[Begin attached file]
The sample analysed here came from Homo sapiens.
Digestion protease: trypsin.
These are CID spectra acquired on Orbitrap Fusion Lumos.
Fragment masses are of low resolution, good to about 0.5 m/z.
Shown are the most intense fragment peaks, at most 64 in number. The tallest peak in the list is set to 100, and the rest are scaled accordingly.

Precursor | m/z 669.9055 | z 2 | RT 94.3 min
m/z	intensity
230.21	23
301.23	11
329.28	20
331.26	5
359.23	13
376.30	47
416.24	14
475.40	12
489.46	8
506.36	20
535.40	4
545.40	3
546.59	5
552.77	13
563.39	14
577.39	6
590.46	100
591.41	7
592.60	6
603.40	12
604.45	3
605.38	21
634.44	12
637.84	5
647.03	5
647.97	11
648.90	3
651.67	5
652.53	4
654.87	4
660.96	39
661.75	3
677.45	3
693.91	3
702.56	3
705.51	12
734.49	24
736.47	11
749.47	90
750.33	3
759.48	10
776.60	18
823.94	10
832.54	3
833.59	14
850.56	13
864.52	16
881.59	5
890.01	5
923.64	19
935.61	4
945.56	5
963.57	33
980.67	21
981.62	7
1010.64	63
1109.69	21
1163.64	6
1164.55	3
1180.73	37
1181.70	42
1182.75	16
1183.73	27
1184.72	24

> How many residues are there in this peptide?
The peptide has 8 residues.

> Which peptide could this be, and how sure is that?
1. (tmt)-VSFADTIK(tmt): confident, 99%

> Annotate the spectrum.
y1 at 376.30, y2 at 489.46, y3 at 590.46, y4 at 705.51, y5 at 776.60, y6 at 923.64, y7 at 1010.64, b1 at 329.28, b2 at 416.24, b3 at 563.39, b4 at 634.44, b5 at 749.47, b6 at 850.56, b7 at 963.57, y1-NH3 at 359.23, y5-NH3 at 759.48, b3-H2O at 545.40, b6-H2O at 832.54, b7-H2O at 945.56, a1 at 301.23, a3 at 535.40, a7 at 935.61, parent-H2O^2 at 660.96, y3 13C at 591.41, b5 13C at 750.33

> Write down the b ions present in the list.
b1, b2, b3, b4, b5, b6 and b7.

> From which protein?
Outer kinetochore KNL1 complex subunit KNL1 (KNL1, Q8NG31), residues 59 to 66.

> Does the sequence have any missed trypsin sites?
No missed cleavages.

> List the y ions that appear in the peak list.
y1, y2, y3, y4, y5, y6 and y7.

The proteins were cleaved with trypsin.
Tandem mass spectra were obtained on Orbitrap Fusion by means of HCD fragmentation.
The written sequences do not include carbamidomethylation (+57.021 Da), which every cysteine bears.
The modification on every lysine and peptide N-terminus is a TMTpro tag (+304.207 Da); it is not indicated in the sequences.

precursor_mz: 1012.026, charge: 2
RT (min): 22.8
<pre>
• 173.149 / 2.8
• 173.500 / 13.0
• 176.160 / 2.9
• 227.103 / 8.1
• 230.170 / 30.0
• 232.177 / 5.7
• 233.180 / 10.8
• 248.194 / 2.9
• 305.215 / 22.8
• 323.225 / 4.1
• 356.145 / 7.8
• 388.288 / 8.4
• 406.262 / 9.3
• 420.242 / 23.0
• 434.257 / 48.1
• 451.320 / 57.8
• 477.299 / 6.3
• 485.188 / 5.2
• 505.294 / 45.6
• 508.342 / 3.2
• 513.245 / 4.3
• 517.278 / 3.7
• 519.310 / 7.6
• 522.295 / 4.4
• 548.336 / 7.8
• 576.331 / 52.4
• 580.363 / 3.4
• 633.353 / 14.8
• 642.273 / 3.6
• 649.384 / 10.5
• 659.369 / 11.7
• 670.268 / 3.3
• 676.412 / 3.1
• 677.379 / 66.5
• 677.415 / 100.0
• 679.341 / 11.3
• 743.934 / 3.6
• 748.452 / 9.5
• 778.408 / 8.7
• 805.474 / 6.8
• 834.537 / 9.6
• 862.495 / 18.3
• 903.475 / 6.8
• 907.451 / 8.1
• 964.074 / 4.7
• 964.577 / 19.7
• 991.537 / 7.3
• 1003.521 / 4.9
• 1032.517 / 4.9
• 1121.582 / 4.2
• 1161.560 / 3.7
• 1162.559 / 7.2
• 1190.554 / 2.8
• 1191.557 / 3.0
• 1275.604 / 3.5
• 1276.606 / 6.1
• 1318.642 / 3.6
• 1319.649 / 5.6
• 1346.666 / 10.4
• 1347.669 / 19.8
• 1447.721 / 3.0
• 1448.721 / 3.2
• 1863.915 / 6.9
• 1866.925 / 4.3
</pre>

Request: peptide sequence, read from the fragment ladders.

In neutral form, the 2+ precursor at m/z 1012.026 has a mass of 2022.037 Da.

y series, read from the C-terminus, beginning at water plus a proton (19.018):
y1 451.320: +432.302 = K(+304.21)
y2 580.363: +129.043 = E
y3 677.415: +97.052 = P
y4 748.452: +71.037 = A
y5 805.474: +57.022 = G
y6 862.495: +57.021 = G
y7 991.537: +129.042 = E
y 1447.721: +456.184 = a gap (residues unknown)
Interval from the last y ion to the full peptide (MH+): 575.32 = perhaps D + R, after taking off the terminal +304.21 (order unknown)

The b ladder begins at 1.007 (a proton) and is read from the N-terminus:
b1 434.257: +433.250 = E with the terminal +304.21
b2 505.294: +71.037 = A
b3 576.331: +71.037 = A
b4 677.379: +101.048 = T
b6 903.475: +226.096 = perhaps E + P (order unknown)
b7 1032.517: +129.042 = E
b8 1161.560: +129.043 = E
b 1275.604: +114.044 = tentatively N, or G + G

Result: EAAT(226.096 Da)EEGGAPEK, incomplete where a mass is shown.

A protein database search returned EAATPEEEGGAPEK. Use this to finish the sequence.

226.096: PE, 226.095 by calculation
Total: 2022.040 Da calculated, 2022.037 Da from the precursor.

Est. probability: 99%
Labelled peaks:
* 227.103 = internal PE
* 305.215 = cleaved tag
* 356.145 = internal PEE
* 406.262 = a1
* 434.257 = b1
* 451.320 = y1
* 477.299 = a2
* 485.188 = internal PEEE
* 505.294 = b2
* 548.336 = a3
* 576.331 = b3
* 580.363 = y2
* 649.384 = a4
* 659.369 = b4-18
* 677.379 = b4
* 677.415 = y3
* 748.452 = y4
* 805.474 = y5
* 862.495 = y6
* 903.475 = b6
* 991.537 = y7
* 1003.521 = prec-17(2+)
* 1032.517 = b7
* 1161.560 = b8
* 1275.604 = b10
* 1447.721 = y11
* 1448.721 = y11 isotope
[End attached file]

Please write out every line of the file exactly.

The sample analysed here came from Homo sapiens.
Digestion protease: trypsin.
These are CID spectra acquired on Orbitrap Fusion Lumos.
Fragment masses are of low resolution, good to about 0.5 m/z.
Shown are the most intense fragment peaks, at most 64 in number. The tallest peak in the list is set to 100, and the rest are scaled accordingly.

Precursor | m/z 669.9055 | z 2 | RT 94.3 min
m/z	intensity
230.21	23
301.23	11
329.28	20
331.26	5
359.23	13
376.30	47
416.24	14
475.40	12
489.46	8
506.36	20
535.40	4
545.40	3
546.59	5
552.77	13
563.39	14
577.39	6
590.46	100
591.41	7
592.60	6
603.40	12
604.45	3
605.38	21
634.44	12
637.84	5
647.03	5
647.97	11
648.90	3
651.67	5
652.53	4
654.87	4
660.96	39
661.75	3
677.45	3
693.91	3
702.56	3
705.51	12
734.49	24
736.47	11
749.47	90
750.33	3
759.48	10
776.60	18
823.94	10
832.54	3
833.59	14
850.56	13
864.52	16
881.59	5
890.01	5
923.64	19
935.61	4
945.56	5
963.57	33
980.67	21
981.62	7
1010.64	63
1109.69	21
1163.64	6
1164.55	3
1180.73	37
1181.70	42
1182.75	16
1183.73	27
1184.72	24

> How many residues are there in this peptide?
The peptide has 8 residues.

> Which peptide could this be, and how sure is that?
1. (tmt)-VSFADTIK(tmt): confident, 99%

> Annotate the spectrum.
y1 at 376.30, y2 at 489.46, y3 at 590.46, y4 at 705.51, y5 at 776.60, y6 at 923.64, y7 at 1010.64, b1 at 329.28, b2 at 416.24, b3 at 563.39, b4 at 634.44, b5 at 749.47, b6 at 850.56, b7 at 963.57, y1-NH3 at 359.23, y5-NH3 at 759.48, b3-H2O at 545.40, b6-H2O at 832.54, b7-H2O at 945.56, a1 at 301.23, a3 at 535.40, a7 at 935.61, parent-H2O^2 at 660.96, y3 13C at 591.41, b5 13C at 750.33

> Write down the b ions present in the list.
b1, b2, b3, b4, b5, b6 and b7.

> From which protein?
Outer kinetochore KNL1 complex subunit KNL1 (KNL1, Q8NG31), residues 59 to 66.

> Does the sequence have any missed trypsin sites?
No missed cleavages.

> List the y ions that appear in the peak list.
y1, y2, y3, y4, y5, y6 and y7.

The proteins were cleaved with trypsin.
Tandem mass spectra were obtained on Orbitrap Fusion by means of HCD fragmentation.
The written sequences do not include carbamidomethylation (+57.021 Da), which every cysteine bears.
The modification on every lysine and peptide N-terminus is a TMTpro tag (+304.207 Da); it is not indicated in the sequences.

precursor_mz: 1012.026, charge: 2
RT (min): 22.8
<pre>
• 173.149 / 2.8
• 173.500 / 13.0
• 176.160 / 2.9
• 227.103 / 8.1
• 230.170 / 30.0
• 232.177 / 5.7
• 233.180 / 10.8
• 248.194 / 2.9
• 305.215 / 22.8
• 323.225 / 4.1
• 356.145 / 7.8
• 388.288 / 8.4
• 406.262 / 9.3
• 420.242 / 23.0
• 434.257 / 48.1
• 451.320 / 57.8
• 477.299 / 6.3
• 485.188 / 5.2
• 505.294 / 45.6
• 508.342 / 3.2
• 513.245 / 4.3
• 517.278 / 3.7
• 519.310 / 7.6
• 522.295 / 4.4
• 548.336 / 7.8
• 576.331 / 52.4
• 580.363 / 3.4
• 633.353 / 14.8
• 642.273 / 3.6
• 649.384 / 10.5
• 659.369 / 11.7
• 670.268 / 3.3
• 676.412 / 3.1
• 677.379 / 66.5
• 677.415 / 100.0
• 679.341 / 11.3
• 743.934 / 3.6
• 748.452 / 9.5
• 778.408 / 8.7
• 805.474 / 6.8
• 834.537 / 9.6
• 862.495 / 18.3
• 903.475 / 6.8
• 907.451 / 8.1
• 964.074 / 4.7
• 964.577 / 19.7
• 991.537 / 7.3
• 1003.521 / 4.9
• 1032.517 / 4.9
• 1121.582 / 4.2
• 1161.560 / 3.7
• 1162.559 / 7.2
• 1190.554 / 2.8
• 1191.557 / 3.0
• 1275.604 / 3.5
• 1276.606 / 6.1
• 1318.642 / 3.6
• 1319.649 / 5.6
• 1346.666 / 10.4
• 1347.669 / 19.8
• 1447.721 / 3.0
• 1448.721 / 3.2
• 1863.915 / 6.9
• 1866.925 / 4.3
</pre>

Request: peptide sequence, read from the fragment ladders.

In neutral form, the 2+ precursor at m/z 1012.026 has a mass of 2022.037 Da.

y series, read from the C-terminus, beginning at water plus a proton (19.018):
y1 451.320: +432.302 = K(+304.21)
y2 580.363: +129.043 = E
y3 677.415: +97.052 = P
y4 748.452: +71.037 = A
y5 805.474: +57.022 = G
y6 862.495: +57.021 = G
y7 991.537: +129.042 = E
y 1447.721: +456.184 = a gap (residues unknown)
Interval from the last y ion to the full peptide (MH+): 575.32 = perhaps D + R, after taking off the terminal +304.21 (order unknown)

The b ladder begins at 1.007 (a proton) and is read from the N-terminus:
b1 434.257: +433.250 = E with the terminal +304.21
b2 505.294: +71.037 = A
b3 576.331: +71.037 = A
b4 677.379: +101.048 = T
b6 903.475: +226.096 = perhaps E + P (order unknown)
b7 1032.517: +129.042 = E
b8 1161.560: +129.043 = E
b 1275.604: +114.044 = tentatively N, or G + G

Result: EAAT(226.096 Da)EEGGAPEK, incomplete where a mass is shown.

A protein database search returned EAATPEEEGGAPEK. Use this to finish the sequence.

226.096: PE, 226.095 by calculation
Total: 2022.040 Da calculated, 2022.037 Da from the precursor.

Est. probability: 99%
Labelled peaks:
* 227.103 = internal PE
* 305.215 = cleaved tag
* 356.145 = internal PEE
* 406.262 = a1
* 434.257 = b1
* 451.320 = y1
* 477.299 = a2
* 485.188 = internal PEEE
* 505.294 = b2
* 548.336 = a3
* 576.331 = b3
* 580.363 = y2
* 649.384 = a4
* 659.369 = b4-18
* 677.379 = b4
* 677.415 = y3
* 748.452 = y4
* 805.474 = y5
* 862.495 = y6
* 903.475 = b6
* 991.537 = y7
* 1003.521 = prec-17(2+)
* 1032.517 = b7
* 1161.560 = b8
* 1275.604 = b10
* 1447.721 = y11
* 1448.721 = y11 isotope